E-Procurement: Understanding Implementation

E-Procurement: Understanding Implementation

Daniel Bromberg (Western Carolina University, USA), Karina Saldivar (Rutgers-Newark, USA) and Marc Fudge (Rutgers-Newark, USA)
DOI: 10.4018/978-1-61350-083-5.ch004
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Abstract

Over the past three decades, government has been making a steady push towards utilizing more entrepreneurial means of governance. This chapter explores one of those techniques and its proliferation in governments throughout the world – electronic procurement. Furthermore, it provides a deeper understanding of some of the most advanced governments that utilize electronic procurement. The findings suggest that there is broad implementation of electronic procurement throughout the world; however, it also shows that there is uneven implementation as far as details of adoption. It also discusses that cost is a primary reason for the adoption of e-procurement.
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Introduction

Over the past three decades, government has been making a steady push towards utilizing more entrepreneurial means of governance. This implies utilizing a number of different governing tools to operate in a more flexible and efficient manner. In addition, it means partnering with the private sector whenever government needs services or products that might be accomplished in a more efficiently under the influences of market forces. The most common tool utilized when partnering with the private sector is a contract.

In the federal government, contracts are utilized when goods produced or services performed are not considered “inherently governmental,” – a term utilized in a contract guidance document Circular A-76. If the federal government is any indication of the trend of contract use in the public sector, then the use of contracting has drastically increased over the past decade (Figure 1).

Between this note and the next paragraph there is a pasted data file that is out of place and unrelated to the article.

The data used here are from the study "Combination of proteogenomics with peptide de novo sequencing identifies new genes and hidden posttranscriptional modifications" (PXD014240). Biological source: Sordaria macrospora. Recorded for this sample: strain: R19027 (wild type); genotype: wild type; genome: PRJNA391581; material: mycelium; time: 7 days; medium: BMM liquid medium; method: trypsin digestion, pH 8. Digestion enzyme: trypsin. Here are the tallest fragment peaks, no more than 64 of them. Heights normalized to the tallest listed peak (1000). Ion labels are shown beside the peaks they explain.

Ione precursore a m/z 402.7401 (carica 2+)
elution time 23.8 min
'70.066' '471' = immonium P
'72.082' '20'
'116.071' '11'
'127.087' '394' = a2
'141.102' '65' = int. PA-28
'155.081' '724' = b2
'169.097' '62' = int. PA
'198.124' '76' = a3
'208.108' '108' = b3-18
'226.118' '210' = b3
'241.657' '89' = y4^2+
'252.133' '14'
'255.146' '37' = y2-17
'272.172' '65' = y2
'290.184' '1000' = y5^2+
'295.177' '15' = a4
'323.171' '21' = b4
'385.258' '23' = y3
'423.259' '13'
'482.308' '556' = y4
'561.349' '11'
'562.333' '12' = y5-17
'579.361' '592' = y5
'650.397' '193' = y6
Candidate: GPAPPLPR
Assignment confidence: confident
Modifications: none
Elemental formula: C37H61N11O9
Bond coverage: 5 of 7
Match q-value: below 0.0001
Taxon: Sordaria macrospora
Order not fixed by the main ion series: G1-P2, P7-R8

Figure 1.

Federal procurement history by quarter: FY1996–FY2006

Source: Federal Procurement Database System, https://www.fpds.gov/

Although it is difficult to gain a similar comprehensive view of state and local government contracting, it is assumed both levels of government trend in the same direction.

For example, New York City (NYC) had 3,852 contracts awarded worth 7.3 billion dollars in 2002. In 2009, NYC awarded 54,400 contracts worth 13.4 billion dollars. Yet the increase in contract transactions is not the entire story.

As the use of contracts increases, so does the need to make those contracts efficient and cost effective. In a study conducted about a decade ago by Moffett and Dilger, (1997) of managers from the 100 largest cities in the United States (U.S.), they found many of these entrepreneurial techniques (including contracting) were adopted for the primary reason of reducing costs. Evidently, a decade later, managers continue to adopt new techniques to realize additional cost savings in contract procurement. Among the most promising are those associated with the rapid advancements in information technologies (IT).

Many have looked to automate processes through IT solutions proven to be effective in the private sector. Following the implementation of e-business and e-commerce, the public sector developed the idea of e-government (Moon 2002). E-government includes “the use of all information and communication technologies, from fax machines to palm pilots, to facilitate the daily administration of government” (Moon 2002). The use of IT in the public sector has “contributed to dramatic changes in politics, government institutions, performance management, red tape reduction, and re-engineering during the last decade” (Moon 2002).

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